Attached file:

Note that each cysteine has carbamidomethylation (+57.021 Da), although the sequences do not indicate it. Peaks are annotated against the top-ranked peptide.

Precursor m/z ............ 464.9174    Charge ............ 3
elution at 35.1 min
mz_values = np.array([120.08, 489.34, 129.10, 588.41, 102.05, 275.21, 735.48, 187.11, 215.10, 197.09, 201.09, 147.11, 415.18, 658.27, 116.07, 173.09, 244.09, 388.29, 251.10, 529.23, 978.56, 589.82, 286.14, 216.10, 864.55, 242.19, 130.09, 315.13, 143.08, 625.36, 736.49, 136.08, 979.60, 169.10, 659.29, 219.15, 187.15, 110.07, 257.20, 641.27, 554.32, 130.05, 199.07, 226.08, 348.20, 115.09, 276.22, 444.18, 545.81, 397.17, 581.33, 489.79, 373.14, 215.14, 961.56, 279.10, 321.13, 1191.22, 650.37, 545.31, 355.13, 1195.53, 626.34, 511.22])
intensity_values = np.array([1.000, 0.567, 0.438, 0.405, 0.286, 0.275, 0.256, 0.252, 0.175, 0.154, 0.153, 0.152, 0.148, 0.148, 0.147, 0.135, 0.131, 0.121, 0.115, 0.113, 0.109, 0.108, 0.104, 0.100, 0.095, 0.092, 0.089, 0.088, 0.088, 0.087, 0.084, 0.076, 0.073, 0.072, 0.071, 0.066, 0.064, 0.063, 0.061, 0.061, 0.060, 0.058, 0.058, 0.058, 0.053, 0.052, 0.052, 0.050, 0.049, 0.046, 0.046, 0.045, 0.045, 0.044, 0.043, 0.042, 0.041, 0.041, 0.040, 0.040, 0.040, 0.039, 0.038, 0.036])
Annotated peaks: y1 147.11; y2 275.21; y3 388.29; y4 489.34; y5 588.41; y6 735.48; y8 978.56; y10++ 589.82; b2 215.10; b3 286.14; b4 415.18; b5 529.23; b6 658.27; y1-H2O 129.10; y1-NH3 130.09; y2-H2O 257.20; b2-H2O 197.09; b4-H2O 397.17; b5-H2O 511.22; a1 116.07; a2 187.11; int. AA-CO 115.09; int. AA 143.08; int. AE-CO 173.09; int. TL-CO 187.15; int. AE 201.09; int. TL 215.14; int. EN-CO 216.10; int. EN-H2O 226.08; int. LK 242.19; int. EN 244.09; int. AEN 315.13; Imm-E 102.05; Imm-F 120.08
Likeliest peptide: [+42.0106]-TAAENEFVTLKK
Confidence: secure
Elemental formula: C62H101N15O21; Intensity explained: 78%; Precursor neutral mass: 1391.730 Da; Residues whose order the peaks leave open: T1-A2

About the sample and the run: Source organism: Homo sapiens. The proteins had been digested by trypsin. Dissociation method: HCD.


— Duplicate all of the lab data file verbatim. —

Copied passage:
Note that each cysteine has carbamidomethylation (+57.021 Da), although the sequences do not indicate it. Peaks are annotated against the top-ranked peptide.

Precursor m/z ............ 464.9174    Charge ............ 3
elution at 35.1 min
mz_values = np.array([120.08, 489.34, 129.10, 588.41, 102.05, 275.21, 735.48, 187.11, 215.10, 197.09, 201.09, 147.11, 415.18, 658.27, 116.07, 173.09, 244.09, 388.29, 251.10, 529.23, 978.56, 589.82, 286.14, 216.10, 864.55, 242.19, 130.09, 315.13, 143.08, 625.36, 736.49, 136.08, 979.60, 169.10, 659.29, 219.15, 187.15, 110.07, 257.20, 641.27, 554.32, 130.05, 199.07, 226.08, 348.20, 115.09, 276.22, 444.18, 545.81, 397.17, 581.33, 489.79, 373.14, 215.14, 961.56, 279.10, 321.13, 1191.22, 650.37, 545.31, 355.13, 1195.53, 626.34, 511.22])
intensity_values = np.array([1.000, 0.567, 0.438, 0.405, 0.286, 0.275, 0.256, 0.252, 0.175, 0.154, 0.153, 0.152, 0.148, 0.148, 0.147, 0.135, 0.131, 0.121, 0.115, 0.113, 0.109, 0.108, 0.104, 0.100, 0.095, 0.092, 0.089, 0.088, 0.088, 0.087, 0.084, 0.076, 0.073, 0.072, 0.071, 0.066, 0.064, 0.063, 0.061, 0.061, 0.060, 0.058, 0.058, 0.058, 0.053, 0.052, 0.052, 0.050, 0.049, 0.046, 0.046, 0.045, 0.045, 0.044, 0.043, 0.042, 0.041, 0.041, 0.040, 0.040, 0.040, 0.039, 0.038, 0.036])
Annotated peaks: y1 147.11; y2 275.21; y3 388.29; y4 489.34; y5 588.41; y6 735.48; y8 978.56; y10++ 589.82; b2 215.10; b3 286.14; b4 415.18; b5 529.23; b6 658.27; y1-H2O 129.10; y1-NH3 130.09; y2-H2O 257.20; b2-H2O 197.09; b4-H2O 397.17; b5-H2O 511.22; a1 116.07; a2 187.11; int. AA-CO 115.09; int. AA 143.08; int. AE-CO 173.09; int. TL-CO 187.15; int. AE 201.09; int. TL 215.14; int. EN-CO 216.10; int. EN-H2O 226.08; int. LK 242.19; int. EN 244.09; int. AEN 315.13; Imm-E 102.05; Imm-F 120.08
Likeliest peptide: [+42.0106]-TAAENEFVTLKK
Confidence: secure
Elemental formula: C62H101N15O21; Intensity explained: 78%; Precursor neutral mass: 1391.730 Da; Residues whose order the peaks leave open: T1-A2

About the sample and the run: Source organism: Homo sapiens. The proteins had been digested by trypsin. Dissociation method: HCD.